SEOUL—A scientist has discovered one of the mechanisms used by the microorganism Shigella - the bacteria that causes dysentery - to suppress immune responses in humans, thereby facilitating their infection. The study is expected to help accelerate the development of an effective new vaccine against bacillary dysentery.
Dr. Dong Wook Kim at the International Vaccine Institute (IVI, Director General: Dr. John Clemens) found that one of the secreted proteins from Shigella down-regulates the human immune responses and dodges the process to remove the pathogen. The study, which Dr. Kim lead- authored, appears in the September 27 issue of the Proceedings of the National Academy of Sciences (PNAS), one of the world´s leading scientific publications.
Shigellosis is a diarrheal disease caused by Shigella species and transmitted by fecal contamination. The invasion by Shigella of the large intestine in humans sets off an inflammation response, which could result in bloody diarrhea. There are around 150 million Shigella episodes per year worldwide and nearly 1 million deaths, but there is no effective vaccine against the highly infectious disease.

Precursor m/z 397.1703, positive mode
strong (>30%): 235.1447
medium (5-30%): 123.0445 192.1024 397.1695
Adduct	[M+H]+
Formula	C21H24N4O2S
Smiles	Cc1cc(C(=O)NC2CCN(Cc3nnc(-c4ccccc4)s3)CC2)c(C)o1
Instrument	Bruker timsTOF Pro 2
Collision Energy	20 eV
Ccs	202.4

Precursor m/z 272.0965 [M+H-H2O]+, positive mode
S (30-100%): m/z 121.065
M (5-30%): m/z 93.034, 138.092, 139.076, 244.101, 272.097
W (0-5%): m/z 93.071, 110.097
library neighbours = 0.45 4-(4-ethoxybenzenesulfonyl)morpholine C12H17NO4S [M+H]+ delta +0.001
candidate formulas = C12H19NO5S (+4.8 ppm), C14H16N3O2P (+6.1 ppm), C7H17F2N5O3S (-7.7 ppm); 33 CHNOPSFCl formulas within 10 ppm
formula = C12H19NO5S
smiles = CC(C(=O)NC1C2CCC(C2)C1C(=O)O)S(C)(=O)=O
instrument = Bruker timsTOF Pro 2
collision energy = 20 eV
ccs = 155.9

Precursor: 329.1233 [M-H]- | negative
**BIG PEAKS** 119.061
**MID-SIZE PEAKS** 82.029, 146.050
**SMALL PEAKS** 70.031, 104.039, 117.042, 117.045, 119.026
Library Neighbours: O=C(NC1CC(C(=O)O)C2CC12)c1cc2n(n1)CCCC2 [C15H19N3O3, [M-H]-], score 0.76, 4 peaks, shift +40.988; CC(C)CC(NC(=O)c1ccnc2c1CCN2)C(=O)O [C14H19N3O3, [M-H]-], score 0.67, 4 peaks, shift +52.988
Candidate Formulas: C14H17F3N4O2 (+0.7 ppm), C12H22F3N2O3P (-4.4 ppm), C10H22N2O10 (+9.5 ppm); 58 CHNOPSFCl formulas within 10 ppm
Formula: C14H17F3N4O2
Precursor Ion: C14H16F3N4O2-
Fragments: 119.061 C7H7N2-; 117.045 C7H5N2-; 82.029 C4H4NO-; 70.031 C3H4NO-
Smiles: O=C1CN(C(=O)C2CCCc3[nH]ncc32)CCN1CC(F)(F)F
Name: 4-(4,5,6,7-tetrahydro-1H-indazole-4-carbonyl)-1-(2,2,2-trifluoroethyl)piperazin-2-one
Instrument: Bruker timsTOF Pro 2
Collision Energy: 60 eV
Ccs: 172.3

Human immune responses against Shigella are activated by proteins such as NF-kB present in epithelial cells of the intestine. Dr. Kim and his collaborators have discovered a protein of Shigella capable of inhibiting the activation of the NF-kB protein, thus effectively suppressing human immune responses against the dangerous pathogen. Dr. Kim conducted the study at the Pasteur Institute, France, where he served as a visiting fellow supported by the IVI´s program to cultivate talented young Korean scientists.
The IVI, based on the campus of Seoul National University, is striving to develop and introduce new vaccines against Shigella, cholera and typhoid fever as part of its Disease of the Most Impoverished Program, which is funded by the Bill & Melinda Gates Foundation. "The new finding will help spur the IVI´s ongoing efforts to develop a new Shigella vaccine," Dr. Kim said.
The IVI, the world´s only international research organization exclusively devoted to new vaccines for the poorest children, operates laboratory science programs at its headquarters to develop new vaccines, and translational research programs in 21 developing countries worldwide to accelerate the introduction of new vaccines.